The Wrong Impression
Going for the hand touch isn’t exactly foolproof. An easy way to miss: embossed wall coverings. Lincrusta was originally invented in 1877 as a kind of textile-linoleum hybrid by linoleum progenitor Frederick Walton, and was made with gelled linseed oil backed by a heavy canvas. It functioned as a kind of molded linoleum and was offered up as an economic alternative to hand-carved plaster. It continues to be used today, not only as a wall covering but for all manner of decorative borders, dados, and friezes, the subtle sense of dimension suggesting wood, pressed tin, or even leather.
Such a material identity crisis is matched by the assortment of patterns Lincrusta comes in—–low relief or high relief, floral or stripe, ornate acanthus leaves, or Byzantine geometrics—–all of which are meant to further a sense of history, some remote sentiment about the tradition of ornament. Such embossed wall coverings may be a reasonable option for historic restorations, if what you’re after is Georgian panel appliqués for the master suite.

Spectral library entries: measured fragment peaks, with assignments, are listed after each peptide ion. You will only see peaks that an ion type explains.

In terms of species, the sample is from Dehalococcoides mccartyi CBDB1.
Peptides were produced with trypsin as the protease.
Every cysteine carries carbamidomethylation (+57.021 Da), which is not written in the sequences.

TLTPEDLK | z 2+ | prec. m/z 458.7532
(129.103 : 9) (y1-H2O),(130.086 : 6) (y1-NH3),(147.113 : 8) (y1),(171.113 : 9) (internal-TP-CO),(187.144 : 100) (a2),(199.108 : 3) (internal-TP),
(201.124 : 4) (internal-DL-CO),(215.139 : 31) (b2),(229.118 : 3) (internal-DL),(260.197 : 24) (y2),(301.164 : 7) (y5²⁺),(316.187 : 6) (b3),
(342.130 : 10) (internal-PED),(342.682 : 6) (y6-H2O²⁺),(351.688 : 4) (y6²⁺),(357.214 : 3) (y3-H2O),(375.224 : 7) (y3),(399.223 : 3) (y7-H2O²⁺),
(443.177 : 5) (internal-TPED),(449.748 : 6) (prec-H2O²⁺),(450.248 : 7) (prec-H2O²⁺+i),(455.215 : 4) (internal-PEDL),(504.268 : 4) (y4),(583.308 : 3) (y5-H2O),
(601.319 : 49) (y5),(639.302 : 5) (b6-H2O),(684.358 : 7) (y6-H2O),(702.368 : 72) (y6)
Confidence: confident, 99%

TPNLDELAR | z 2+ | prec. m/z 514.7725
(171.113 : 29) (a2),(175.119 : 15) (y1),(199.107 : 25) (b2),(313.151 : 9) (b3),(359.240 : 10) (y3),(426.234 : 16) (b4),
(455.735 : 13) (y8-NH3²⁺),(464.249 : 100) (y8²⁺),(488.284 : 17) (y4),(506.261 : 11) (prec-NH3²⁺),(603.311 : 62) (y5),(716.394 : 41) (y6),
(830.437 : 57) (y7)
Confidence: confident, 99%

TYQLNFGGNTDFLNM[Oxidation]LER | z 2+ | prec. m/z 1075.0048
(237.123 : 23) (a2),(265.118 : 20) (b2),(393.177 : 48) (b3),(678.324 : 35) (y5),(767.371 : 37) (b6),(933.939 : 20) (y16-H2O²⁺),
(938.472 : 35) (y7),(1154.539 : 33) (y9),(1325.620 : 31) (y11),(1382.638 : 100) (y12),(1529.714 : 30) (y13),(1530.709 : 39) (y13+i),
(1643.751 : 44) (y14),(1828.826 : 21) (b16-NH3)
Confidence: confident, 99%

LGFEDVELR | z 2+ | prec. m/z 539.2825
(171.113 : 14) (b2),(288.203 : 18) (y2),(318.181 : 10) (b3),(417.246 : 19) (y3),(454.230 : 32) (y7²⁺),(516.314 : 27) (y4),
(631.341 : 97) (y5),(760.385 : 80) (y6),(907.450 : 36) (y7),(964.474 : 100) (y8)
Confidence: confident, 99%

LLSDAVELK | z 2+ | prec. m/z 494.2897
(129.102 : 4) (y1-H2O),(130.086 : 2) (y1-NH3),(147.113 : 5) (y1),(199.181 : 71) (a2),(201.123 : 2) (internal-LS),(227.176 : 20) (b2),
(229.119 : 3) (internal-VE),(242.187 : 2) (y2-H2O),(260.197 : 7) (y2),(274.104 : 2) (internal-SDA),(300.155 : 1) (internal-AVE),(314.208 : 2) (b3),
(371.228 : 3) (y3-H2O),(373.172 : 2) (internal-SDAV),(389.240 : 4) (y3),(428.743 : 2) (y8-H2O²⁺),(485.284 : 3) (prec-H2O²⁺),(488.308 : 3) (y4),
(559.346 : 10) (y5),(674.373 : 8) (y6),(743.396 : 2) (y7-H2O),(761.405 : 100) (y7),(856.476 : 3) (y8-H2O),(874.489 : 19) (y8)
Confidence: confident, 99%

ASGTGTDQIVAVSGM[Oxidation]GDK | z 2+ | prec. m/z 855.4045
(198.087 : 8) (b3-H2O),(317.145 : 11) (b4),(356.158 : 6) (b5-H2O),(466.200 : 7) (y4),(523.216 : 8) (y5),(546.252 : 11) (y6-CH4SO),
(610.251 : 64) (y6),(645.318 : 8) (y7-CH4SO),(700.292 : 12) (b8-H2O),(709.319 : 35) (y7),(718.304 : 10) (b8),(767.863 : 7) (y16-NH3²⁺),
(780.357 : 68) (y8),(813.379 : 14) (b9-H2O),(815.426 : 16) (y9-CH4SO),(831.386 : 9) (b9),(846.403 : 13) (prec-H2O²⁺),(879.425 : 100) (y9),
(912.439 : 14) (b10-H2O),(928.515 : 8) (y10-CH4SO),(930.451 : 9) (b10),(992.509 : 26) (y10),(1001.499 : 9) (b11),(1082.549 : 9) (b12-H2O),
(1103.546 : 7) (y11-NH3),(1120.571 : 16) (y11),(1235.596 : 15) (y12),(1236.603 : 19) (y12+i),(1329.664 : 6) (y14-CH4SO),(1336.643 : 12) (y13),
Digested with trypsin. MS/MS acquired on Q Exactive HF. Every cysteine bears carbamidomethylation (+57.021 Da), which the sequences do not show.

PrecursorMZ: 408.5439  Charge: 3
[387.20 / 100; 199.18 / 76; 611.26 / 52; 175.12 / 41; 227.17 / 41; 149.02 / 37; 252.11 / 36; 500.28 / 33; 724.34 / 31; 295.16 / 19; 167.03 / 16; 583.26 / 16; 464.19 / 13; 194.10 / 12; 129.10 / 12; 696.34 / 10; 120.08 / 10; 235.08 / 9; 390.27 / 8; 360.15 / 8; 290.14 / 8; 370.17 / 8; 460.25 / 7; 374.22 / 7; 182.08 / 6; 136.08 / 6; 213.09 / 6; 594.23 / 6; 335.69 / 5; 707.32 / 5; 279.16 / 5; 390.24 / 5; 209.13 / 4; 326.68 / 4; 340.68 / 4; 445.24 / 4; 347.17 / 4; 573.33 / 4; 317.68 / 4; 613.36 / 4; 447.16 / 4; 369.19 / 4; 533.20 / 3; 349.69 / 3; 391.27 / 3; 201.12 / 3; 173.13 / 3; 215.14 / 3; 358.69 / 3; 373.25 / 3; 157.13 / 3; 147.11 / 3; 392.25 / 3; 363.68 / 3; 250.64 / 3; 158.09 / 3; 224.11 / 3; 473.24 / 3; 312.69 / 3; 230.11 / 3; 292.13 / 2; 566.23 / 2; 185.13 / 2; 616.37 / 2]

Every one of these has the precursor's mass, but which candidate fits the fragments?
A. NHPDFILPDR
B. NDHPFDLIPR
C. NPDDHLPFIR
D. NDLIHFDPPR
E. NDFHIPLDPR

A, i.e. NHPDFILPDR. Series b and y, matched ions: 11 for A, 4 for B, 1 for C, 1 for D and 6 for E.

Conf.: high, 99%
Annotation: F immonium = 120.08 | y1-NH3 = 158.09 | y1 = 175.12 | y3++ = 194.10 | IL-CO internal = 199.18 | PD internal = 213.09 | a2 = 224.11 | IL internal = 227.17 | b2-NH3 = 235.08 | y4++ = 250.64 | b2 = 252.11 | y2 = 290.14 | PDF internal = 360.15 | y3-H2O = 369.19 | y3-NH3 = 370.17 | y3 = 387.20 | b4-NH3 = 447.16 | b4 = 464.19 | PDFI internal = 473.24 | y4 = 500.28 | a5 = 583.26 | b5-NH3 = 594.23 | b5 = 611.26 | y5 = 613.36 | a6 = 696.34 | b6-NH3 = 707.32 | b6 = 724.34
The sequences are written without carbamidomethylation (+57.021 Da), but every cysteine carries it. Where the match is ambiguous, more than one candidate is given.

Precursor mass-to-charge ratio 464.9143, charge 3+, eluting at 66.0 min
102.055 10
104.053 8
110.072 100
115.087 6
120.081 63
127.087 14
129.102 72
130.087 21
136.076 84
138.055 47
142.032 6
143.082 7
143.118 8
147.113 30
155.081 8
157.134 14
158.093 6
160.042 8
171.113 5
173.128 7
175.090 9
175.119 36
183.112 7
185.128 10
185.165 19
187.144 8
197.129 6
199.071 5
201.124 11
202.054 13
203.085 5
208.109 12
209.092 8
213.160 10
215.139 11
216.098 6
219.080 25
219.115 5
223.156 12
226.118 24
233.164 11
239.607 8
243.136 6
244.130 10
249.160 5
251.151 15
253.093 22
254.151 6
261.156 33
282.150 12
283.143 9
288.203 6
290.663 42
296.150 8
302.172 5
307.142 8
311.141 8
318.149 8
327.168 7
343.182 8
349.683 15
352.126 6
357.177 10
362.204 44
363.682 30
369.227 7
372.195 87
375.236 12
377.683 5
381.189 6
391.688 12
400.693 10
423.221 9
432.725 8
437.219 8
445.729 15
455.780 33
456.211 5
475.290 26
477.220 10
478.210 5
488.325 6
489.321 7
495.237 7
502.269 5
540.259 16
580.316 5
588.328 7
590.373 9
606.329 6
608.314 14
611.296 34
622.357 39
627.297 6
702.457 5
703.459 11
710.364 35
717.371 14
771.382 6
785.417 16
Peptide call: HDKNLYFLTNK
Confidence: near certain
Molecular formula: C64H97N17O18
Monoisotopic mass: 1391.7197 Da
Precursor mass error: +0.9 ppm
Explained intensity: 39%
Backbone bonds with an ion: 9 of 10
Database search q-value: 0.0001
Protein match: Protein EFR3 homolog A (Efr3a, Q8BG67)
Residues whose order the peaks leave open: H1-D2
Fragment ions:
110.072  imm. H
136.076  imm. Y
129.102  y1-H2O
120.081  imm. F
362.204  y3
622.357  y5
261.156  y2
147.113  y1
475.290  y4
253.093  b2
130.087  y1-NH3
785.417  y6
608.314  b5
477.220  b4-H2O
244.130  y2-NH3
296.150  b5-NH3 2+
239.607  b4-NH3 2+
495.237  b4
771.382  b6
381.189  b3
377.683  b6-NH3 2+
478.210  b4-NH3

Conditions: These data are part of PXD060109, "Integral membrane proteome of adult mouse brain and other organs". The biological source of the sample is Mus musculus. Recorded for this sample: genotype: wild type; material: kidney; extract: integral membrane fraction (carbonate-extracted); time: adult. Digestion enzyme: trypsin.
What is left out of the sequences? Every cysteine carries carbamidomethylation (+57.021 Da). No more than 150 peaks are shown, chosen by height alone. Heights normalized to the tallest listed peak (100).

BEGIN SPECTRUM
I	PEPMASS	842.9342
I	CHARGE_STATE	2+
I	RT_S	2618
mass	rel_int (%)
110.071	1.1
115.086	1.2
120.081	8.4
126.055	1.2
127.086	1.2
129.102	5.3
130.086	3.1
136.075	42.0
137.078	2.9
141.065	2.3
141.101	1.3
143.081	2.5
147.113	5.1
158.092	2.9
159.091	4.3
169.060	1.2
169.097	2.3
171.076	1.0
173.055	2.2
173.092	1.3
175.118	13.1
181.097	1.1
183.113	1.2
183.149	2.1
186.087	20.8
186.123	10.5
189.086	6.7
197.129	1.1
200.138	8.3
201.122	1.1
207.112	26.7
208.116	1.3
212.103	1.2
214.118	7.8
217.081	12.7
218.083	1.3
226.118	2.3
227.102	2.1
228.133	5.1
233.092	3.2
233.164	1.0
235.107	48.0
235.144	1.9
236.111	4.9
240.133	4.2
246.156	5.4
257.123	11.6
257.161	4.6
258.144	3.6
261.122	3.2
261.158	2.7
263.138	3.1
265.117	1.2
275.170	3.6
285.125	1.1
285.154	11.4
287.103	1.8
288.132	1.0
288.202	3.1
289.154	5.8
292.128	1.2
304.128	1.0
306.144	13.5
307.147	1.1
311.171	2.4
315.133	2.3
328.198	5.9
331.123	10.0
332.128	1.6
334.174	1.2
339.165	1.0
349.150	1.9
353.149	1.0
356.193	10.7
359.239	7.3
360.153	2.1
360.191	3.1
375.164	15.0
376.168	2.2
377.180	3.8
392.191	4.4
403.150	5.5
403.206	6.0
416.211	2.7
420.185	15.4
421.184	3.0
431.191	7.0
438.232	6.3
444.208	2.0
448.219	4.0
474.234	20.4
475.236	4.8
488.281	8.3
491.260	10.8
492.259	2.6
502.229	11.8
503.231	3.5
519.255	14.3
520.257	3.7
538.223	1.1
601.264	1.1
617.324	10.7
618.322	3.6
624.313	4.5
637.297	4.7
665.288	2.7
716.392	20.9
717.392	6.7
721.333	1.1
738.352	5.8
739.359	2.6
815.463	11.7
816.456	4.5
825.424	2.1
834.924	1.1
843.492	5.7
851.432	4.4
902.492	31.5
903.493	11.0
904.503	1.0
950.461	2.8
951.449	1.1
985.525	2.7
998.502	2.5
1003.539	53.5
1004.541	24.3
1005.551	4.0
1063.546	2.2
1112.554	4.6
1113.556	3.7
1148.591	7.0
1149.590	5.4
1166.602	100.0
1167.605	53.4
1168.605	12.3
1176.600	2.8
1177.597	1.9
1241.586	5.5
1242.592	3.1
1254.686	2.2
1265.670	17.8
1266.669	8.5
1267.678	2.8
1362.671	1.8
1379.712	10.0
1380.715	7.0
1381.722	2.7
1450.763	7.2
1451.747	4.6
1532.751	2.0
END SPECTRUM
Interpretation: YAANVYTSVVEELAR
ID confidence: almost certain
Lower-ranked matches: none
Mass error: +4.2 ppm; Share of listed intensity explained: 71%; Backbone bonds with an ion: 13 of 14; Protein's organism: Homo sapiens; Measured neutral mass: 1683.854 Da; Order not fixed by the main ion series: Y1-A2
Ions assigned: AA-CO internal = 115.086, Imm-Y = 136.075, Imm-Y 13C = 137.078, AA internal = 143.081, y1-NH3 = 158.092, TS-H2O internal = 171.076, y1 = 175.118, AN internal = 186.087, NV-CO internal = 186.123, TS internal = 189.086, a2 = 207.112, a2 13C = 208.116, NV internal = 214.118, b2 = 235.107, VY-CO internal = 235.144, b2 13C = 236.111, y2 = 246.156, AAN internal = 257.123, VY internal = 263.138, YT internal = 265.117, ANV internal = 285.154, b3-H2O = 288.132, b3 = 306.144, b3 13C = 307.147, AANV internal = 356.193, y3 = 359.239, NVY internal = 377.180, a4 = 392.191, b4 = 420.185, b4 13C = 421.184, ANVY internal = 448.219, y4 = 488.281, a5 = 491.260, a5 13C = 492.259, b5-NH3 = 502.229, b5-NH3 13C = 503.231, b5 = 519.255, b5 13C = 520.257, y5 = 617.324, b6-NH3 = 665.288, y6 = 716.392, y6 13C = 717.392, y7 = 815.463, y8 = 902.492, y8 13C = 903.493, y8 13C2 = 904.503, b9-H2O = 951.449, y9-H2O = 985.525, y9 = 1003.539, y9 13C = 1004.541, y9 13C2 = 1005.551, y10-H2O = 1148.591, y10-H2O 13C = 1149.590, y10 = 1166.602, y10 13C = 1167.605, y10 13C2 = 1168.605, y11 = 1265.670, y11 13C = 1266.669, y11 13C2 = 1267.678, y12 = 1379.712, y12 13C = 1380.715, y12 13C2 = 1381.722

Otherwise, though, the stuff invariably implies some fuzzier notion of handwork and may be less about what you put on the walls and more about what will have you climbing them. In trying to do too much, Lincrusta generally just ends up suggesting a cheesy nostalgia, a kind of William Morris for Dummies. And wasn’t it William Morris who suggested, “If you cannot learn to love real art, at least learn to hate sham art”? In this case, texture, tactility, and the sense of dimension are all used to simply conceal things rather than to clarify them.